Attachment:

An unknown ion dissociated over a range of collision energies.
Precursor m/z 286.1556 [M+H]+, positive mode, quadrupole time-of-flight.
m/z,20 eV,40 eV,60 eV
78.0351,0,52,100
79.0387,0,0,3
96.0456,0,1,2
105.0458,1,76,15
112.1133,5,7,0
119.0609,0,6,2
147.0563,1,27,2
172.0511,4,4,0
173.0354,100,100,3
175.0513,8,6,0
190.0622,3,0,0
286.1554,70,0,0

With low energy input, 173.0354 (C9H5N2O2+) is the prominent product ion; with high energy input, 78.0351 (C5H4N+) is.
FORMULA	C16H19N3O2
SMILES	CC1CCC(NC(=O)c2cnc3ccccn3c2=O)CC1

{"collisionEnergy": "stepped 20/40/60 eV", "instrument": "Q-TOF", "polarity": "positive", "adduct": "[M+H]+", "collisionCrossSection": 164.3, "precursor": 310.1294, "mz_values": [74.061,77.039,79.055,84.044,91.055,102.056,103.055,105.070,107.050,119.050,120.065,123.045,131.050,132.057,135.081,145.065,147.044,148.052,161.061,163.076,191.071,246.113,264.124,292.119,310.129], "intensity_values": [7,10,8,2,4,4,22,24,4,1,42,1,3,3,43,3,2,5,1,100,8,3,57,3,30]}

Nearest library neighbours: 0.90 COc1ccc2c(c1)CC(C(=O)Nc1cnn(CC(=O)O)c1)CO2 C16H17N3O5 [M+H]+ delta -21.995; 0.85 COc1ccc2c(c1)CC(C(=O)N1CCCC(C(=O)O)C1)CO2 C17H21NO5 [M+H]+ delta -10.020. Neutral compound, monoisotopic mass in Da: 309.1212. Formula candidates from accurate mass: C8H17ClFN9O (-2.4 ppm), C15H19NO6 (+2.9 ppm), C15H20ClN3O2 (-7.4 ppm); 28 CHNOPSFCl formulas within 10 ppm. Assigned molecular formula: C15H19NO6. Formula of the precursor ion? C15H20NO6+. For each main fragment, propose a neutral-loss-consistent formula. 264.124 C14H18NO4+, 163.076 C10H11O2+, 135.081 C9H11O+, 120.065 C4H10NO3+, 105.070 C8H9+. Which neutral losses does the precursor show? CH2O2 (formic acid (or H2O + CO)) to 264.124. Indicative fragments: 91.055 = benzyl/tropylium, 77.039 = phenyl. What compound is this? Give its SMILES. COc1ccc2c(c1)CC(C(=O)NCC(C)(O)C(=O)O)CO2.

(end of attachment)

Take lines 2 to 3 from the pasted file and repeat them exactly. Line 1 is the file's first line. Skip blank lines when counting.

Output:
Precursor m/z 286.1556 [M+H]+, positive mode, quadrupole time-of-flight.
m/z,20 eV,40 eV,60 eV